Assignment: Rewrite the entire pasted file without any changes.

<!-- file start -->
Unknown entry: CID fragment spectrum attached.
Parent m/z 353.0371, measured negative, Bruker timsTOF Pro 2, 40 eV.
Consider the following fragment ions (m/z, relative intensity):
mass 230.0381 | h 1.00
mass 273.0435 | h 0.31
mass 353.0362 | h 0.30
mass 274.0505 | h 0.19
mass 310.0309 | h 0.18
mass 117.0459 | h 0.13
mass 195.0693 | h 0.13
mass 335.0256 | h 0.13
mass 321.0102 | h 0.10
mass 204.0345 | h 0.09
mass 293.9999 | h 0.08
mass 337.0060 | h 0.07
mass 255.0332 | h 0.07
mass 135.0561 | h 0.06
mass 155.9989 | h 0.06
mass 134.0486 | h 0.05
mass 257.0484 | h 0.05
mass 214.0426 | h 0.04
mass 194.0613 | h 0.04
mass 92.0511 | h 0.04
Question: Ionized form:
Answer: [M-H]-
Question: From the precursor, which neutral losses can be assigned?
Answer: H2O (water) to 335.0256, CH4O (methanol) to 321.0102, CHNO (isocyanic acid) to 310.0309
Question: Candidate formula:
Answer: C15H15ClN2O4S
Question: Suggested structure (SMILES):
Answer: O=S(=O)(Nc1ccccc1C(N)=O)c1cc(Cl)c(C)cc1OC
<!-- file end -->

Unknown entry: CID fragment spectrum attached.
Parent m/z 353.0371, measured negative, Bruker timsTOF Pro 2, 40 eV.
Consider the following fragment ions (m/z, relative intensity):
mass 230.0381 | h 1.00
mass 273.0435 | h 0.31
mass 353.0362 | h 0.30
mass 274.0505 | h 0.19
mass 310.0309 | h 0.18
mass 117.0459 | h 0.13
mass 195.0693 | h 0.13
mass 335.0256 | h 0.13
mass 321.0102 | h 0.10
mass 204.0345 | h 0.09
mass 293.9999 | h 0.08
mass 337.0060 | h 0.07
mass 255.0332 | h 0.07
mass 135.0561 | h 0.06
mass 155.9989 | h 0.06
mass 134.0486 | h 0.05
mass 257.0484 | h 0.05
mass 214.0426 | h 0.04
mass 194.0613 | h 0.04
mass 92.0511 | h 0.04
Question: Ionized form:
Answer: [M-H]-
Question: From the precursor, which neutral losses can be assigned?
Answer: H2O (water) to 335.0256, CH4O (methanol) to 321.0102, CHNO (isocyanic acid) to 310.0309
Question: Candidate formula:
Answer: C15H15ClN2O4S
Question: Suggested structure (SMILES):
Answer: O=S(=O)(Nc1ccccc1C(N)=O)c1cc(Cl)c(C)cc1OC